SOCHI, Russia -- Olympic skicross racer Maria Komissarova was in "grave but stable" condition Sunday after surgery on her fractured spine and was airlifted out of Sochi to a clinic in Germany for further treatment, Russian officials said.
On a day when two women's snowboardcross riders were carried off on stretchers after bad falls, the IOC said it had no concerns over the course conditions and maintained that there have been no more crashes and injuries than in previous Winter Games.
"Health and safety of the athletes is our No. 1 priority," International Olympic Committee spokesman Mark Adams said. "At this stage, we don't see anything abnormal compared with Vancouver in terms of accidents and injuries."
The 23-year-old Komissarova crashed during a training run Saturday, fracturing the 12th dorsal vertebrae in her lower-middle back. She was taken to a hospital near the Rosa Khutor Extreme Park and underwent emergency surgery lasting 6½ hours.
The sports federation issued a state late Sunday saying Komissarova "is being transferred today on a special air flight" to Munich, Germany, where she was likely to undergo further surgery.
The Russian freestyle ski federation said a team of specialists inserted a metal implant in Komissarova's spine.
Russian and IOC officials declared the operation a success, though they declined to discuss the skier's prognosis.
"Her condition remains grave but stable. It's considered satisfactory taking into account the gravity of the trauma," Mikhail Verzhba, spokesman for the Russian freestyle ski federation, told The Associated Press.
Russian President Vladimir Putin visited Komissarova in the hospital on Saturday night. Photographs and television footage showed Putin at her bedside, wearing a white hospital coat and holding her right arm. Komissarova was heard speaking to him.
Medical staff briefed Putin on the surgery and further treatment, and the president "wished her a speedy recovery," the statement said.
Putin also spoke on the telephone with the skier's worried father and told him "doctors will do everything possible for her recovery."
Jenny Wiedeke, spokeswoman for the International Ski Federation, said the accident occurred on a series of jumps near the top of the course and that Komissarova fell while exiting the third jump.
Adams was asked whether the course or conditions played a role in the crash.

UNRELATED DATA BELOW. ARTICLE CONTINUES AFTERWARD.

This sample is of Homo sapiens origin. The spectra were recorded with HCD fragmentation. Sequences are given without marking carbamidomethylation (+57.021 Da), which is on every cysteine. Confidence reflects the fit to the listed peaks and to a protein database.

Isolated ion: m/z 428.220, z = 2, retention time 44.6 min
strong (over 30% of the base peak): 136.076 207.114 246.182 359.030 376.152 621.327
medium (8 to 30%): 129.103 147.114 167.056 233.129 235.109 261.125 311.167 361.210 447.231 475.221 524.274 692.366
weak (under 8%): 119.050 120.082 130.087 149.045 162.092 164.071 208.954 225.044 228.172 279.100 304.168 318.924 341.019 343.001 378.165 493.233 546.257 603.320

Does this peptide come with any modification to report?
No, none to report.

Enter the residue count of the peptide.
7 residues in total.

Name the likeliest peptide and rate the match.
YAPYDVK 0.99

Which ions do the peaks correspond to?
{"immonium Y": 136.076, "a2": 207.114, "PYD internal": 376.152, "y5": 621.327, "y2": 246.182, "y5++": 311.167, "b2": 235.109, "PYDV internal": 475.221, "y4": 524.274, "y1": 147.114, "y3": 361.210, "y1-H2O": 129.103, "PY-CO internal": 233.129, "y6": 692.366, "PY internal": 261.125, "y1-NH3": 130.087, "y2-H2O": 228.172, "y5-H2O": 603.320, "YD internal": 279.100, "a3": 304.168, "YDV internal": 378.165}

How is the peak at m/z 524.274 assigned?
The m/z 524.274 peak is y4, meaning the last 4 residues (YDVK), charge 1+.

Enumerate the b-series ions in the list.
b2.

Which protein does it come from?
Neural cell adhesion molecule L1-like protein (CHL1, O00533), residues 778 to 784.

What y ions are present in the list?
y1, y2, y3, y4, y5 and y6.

"It's primarily a question for the federation, but I understand she was training by herself when the accident happened," he said. "Clearly we need to follow it very carefully but at the moment there's no huge cause for concern. That's not to underestimate yesterday's accident. We take that very seriously and we hope she recovers."
In women's qualifying Sunday, Jackie Hernandez of the United States was knocked unconscious after slamming her head into the snow. She briefly sat up after several minutes and was communicating with medics before being transported down the mountain.
The crash came minutes after Helene Olafsen of Norway was also taken off the course with what appeared to be a knee injury.
American racer John Teller said Saturday that most of the competitors had been complimentary of the course setup but labeled it a "bigger course" that was "more of an X Games style of course."
"I understand the athletes are happy with the course," Adams said. "The athletes are taking part. I haven't heard anyone saying they aren't happy with the course."
Several athletes have been injured during the Games, including a Russian ski jumper who broke his ribs after landing awkwardly in a training accident, and an ice worker at the sliding venue broke both legs when he was hit by a sled before a practice run on Thursday.
"We are following athletes' health and safety very carefully," Adams said. "We're monitoring it. I spoke to the people who are doing the monitoring, and this morning they told me they don't appear to have any difference from previous Games."
Information from The Associated Press was used in this report.